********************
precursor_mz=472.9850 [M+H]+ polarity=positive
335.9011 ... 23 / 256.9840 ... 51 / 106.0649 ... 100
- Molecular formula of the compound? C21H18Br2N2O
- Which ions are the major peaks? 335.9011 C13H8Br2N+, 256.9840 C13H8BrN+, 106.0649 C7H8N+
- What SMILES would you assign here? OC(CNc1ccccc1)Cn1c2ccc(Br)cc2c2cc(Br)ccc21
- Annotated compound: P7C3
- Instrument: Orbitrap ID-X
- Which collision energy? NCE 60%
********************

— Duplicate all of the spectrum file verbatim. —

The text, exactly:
precursor_mz=472.9850 [M+H]+ polarity=positive
335.9011 ... 23 / 256.9840 ... 51 / 106.0649 ... 100
- Molecular formula of the compound? C21H18Br2N2O
- Which ions are the major peaks? 335.9011 C13H8Br2N+, 256.9840 C13H8BrN+, 106.0649 C7H8N+
- What SMILES would you assign here? OC(CNc1ccccc1)Cn1c2ccc(Br)cc2c2cc(Br)ccc21
- Annotated compound: P7C3
- Instrument: Orbitrap ID-X
- Which collision energy? NCE 60%